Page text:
Python MOOC – Week 1 UPD

I know by experience that ‘next week’ is always full of unpredictable work, sudden meetings and other distracting stuff, so I decided to do my best at the weekend to play with Python. Kudos to Codecademy, once again. The first week’s homework was really easy (but good for revision), while only a month ago I’d feel totally frightened by it.

Just tried out OpenStudy. I was absolutely resolved to be using IDLE for the rest of my life the course, but one peer there endorsed another IDE (Interpreted Development Environment) called PyScripter. So I went and checked it out. Not that at my level it made a huge difference, but I like it that PyScripter has a compact layout that works in one window instead of two, unlike IDLE that has separate shell and text editor.

PyScripter:

2013-06-23 19_19_51-PyScripter - module1_

 

IDLE:

 

2013-06-23 19_21_19-Python Shell

 

I think I’ll try using both and see which is best for me.

Also we had an illustrative task in natural language processing (exercise 1.11). We were given a sentence Alice saw the boy on the hill with the telescope. And we had to sketch the two possible interpretations of this sentence. Drawing in MS Paint with a mouse – what a pleasure!

Exercise 1

Advertisements

Python MOOC – Week 1

2013-06-23 07_43_22-The Mechanical MOOC – A Gentle Introduction to Python _ Free range open learning

So, a new (the fourth, as far as I understand) sequence of Python Mechanical MOOC officially started a week ago. This week happened to be extremely busy in my case, so I actually had less time for learning than I hoped I would. But thanks to the Codecademy lessons I took some time ago, the first bunch of tasks didn’t contain too much new information for me. But at the same time it contained quite a number of fascinating and revealing details. For one, I found out from this video lecture that some languages allow using false indentation. That is, unlike Python where indentation is the only way to make a script work properly, many other languages use punctuation to separate statements. But indentation is still required by convention to make a programme clearly readable and its semantics more obvious from its structure. So to make people think that the programme does something different from what it really does, some coders may use this false indentation e.g. in Java or C. But not in Python however.

Also, as I think that during these 8 weeks’ period Python is supposed to be my primary learning focus, I decided to take into account some additional Python courses that might provide a better understanding of what’s going on. One of them is Python Programming 101 at P2PU. And actually there’s a lot of additional information there. For instance, there’s a list of Python compatible text editors. What I like best about it is peer reviews of the editors they tried. So I’ll have to save this for the future:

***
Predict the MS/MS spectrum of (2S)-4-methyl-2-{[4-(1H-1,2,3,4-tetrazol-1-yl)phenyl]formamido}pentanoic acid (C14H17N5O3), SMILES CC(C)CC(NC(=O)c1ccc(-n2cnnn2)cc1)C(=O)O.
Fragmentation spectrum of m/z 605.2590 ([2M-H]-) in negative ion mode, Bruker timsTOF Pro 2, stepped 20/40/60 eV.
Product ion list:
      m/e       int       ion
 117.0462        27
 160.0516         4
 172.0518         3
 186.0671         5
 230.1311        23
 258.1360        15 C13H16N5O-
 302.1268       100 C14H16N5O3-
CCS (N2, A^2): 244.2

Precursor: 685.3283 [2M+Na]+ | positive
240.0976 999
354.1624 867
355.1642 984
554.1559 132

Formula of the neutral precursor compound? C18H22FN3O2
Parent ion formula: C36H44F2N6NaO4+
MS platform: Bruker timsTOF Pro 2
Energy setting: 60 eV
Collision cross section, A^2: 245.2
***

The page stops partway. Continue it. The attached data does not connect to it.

But for now I’m using IDLE, because I don’t have enough time to try all of them right now. Although I’ve installed Notepad ++ just in case.

Also I’m looking forward to getting involved in OpenStudy communication, but I haven’t yet, because I’ve been a bit overloaded (like a + operator) with work.

Getting started with Python MOOC

idle

Finally I seem to have pulled myself together and started following the instructions of the Python MOOC, which officially begins on 17 June, but has already started sending some tasks for preparation. And they actually turned out to be rather instructive for me. For instance, after about a month of toying with Codecademy, I had a very vague idea of how to work with IDLE. I mean, I tried it, but it didn’t make much sense and I didn’t get into details, because I was quite happy with Codecademy Labs at my disposal. And I also found out that IDLE stands for “Integrated DeveLopment Environment” (but still I suspect it has something to do with Eric Idle from Monty Python Flying Circle). Also, I know there are several versions of Python, but I still can’t understand what it really means. Well, hopefully, I’ll find out later. Right now I had to install Python 2.6 (instead of 3.0 I installed previously), according to the course requirements.

What has been a really bad experience so far is the way to calculate square root by way of raising a number to the 0.5-th power. This procedure just won’t fit into my mind. Not yet anyway.

Now, I’ll just post here some links in order to save them: